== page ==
- Culture-Aware Intelligent Tutoring Systems as cultures have a strong impact on people’s learning because they affect cognitive processes, such as emotion, perceptions and interactions that an individual can have with his/her environment and peers.

- Culture-Aware Educational Systems that teach intercultural skills to people who need to interact with foreigners in professional contexts, for instance, or just want to discover distant cultures. They usually integrate culturally-relevant pedagogical practices. Most of these systems have been intended for military purposes and focus on cultural issues that soldiers may encounter.

- Cross-Cultural Decision-Making Support Systems. The Cross-Cultural Decision-Making (CCDM) field specifically focuses on the intersections between Psychosocial Theory provided from the Social Sciences and methods of Computational Modeling provided from Computer Science and Mathematics. This area of research aims at increasing the efficiency of cross-cultural group interaction.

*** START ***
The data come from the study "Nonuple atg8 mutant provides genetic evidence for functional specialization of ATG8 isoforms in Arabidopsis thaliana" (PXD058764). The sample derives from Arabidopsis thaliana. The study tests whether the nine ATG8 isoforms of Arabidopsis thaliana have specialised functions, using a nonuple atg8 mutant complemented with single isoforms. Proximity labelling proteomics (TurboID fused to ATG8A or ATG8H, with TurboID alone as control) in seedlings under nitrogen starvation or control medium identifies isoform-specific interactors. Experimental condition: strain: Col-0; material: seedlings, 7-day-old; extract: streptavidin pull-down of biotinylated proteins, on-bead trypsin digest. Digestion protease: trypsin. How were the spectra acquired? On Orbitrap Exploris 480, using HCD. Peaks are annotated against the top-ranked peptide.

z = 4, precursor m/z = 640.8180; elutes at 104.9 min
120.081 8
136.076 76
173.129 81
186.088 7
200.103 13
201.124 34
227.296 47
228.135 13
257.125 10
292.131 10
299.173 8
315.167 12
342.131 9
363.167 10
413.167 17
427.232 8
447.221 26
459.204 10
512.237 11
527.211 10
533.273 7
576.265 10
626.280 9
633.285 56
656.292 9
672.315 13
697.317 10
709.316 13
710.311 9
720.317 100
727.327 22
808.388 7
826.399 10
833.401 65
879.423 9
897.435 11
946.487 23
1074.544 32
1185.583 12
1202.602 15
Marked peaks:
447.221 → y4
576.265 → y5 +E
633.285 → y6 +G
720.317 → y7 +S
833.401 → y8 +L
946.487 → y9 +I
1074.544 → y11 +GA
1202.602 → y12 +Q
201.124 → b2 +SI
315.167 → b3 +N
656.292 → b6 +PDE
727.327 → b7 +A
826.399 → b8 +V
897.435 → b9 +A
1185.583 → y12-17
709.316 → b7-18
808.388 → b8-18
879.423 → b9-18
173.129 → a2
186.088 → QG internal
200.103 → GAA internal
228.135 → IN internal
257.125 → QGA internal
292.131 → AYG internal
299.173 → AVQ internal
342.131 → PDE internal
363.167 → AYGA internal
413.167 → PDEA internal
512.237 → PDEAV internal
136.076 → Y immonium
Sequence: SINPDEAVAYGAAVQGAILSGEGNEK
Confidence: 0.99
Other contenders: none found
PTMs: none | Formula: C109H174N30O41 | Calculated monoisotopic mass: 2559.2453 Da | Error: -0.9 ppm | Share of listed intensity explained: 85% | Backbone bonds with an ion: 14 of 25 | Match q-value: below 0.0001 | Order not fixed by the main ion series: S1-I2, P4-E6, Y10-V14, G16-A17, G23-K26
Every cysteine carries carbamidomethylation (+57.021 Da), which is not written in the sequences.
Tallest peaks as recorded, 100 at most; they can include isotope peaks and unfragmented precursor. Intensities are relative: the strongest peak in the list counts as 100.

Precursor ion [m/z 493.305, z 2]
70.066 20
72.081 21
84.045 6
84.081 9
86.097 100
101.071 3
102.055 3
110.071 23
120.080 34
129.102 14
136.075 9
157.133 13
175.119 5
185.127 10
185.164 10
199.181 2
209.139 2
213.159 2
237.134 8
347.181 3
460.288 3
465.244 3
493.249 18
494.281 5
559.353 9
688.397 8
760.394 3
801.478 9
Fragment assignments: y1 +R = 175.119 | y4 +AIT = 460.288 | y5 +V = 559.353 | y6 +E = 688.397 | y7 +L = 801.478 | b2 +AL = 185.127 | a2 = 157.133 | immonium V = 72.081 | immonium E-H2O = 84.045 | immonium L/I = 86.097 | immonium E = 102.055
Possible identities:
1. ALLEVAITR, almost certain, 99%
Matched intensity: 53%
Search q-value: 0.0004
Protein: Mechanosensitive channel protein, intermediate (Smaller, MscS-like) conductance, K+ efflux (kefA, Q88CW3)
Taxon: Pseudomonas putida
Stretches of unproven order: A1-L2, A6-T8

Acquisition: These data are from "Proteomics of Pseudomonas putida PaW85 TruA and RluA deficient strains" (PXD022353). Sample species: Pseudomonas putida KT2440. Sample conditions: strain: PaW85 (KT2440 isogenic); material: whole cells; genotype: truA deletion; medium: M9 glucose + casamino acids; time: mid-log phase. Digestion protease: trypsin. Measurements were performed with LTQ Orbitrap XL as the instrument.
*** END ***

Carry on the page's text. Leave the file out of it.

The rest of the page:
Among other challenges are, the unification and standardization of data being collected for CCDM applications/research, and the validation and verification with respect to utility and underlying Psychosocial Theory.
Solutions for both challenges require sound methods for integrating a complex set of quite different behavioral models and modeling techniques.

The purpose of this track is to bring new insights in the design of the different types of Culture-Aware Systems.
Contributions in the following sub-topics are welcomed:

- Cultural knowledge acquisition and validation methods.
- Cultural knowledge representation using schemata theory, ontologies, mind maps, semantic networks, and so on.
- Modeling of theories stemming from Cognitive Psychology, Social Psychology, Emotion Theories, Sociology, Social Cognition regarding cultural behaviors, attitudes, emotions.